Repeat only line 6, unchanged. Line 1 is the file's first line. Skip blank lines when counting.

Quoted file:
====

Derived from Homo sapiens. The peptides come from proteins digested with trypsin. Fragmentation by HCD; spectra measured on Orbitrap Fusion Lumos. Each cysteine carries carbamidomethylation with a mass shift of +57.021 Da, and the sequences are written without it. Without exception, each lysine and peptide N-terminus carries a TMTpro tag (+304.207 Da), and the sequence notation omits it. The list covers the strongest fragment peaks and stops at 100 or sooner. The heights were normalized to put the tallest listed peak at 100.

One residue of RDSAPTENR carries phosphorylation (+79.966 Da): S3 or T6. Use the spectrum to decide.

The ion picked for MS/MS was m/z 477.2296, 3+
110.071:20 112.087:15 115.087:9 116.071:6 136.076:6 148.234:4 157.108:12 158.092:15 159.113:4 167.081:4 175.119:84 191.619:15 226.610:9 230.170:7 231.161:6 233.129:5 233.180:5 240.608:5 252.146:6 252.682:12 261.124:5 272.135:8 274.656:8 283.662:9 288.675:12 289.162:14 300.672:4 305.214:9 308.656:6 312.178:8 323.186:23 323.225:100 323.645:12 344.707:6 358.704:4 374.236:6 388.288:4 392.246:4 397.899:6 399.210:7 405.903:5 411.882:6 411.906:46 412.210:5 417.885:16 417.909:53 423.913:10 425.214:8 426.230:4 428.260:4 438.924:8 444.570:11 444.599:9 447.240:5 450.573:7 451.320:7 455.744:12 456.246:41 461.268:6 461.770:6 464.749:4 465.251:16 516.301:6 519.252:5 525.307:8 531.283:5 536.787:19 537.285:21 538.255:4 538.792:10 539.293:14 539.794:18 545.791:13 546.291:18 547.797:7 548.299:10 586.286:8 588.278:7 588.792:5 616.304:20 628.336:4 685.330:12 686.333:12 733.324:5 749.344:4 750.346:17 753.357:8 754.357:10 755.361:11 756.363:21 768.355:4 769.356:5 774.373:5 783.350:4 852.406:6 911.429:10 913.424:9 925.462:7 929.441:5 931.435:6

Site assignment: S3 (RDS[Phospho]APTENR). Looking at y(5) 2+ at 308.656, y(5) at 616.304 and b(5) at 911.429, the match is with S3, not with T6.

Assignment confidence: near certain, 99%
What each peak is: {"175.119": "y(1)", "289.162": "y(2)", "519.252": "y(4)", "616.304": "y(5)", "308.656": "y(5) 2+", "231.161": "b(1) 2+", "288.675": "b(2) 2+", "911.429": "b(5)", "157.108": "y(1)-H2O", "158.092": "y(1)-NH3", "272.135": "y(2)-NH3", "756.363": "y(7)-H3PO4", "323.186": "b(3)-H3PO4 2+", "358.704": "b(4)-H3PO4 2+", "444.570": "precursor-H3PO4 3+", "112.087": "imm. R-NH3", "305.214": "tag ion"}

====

Assignment confidence: near certain, 99%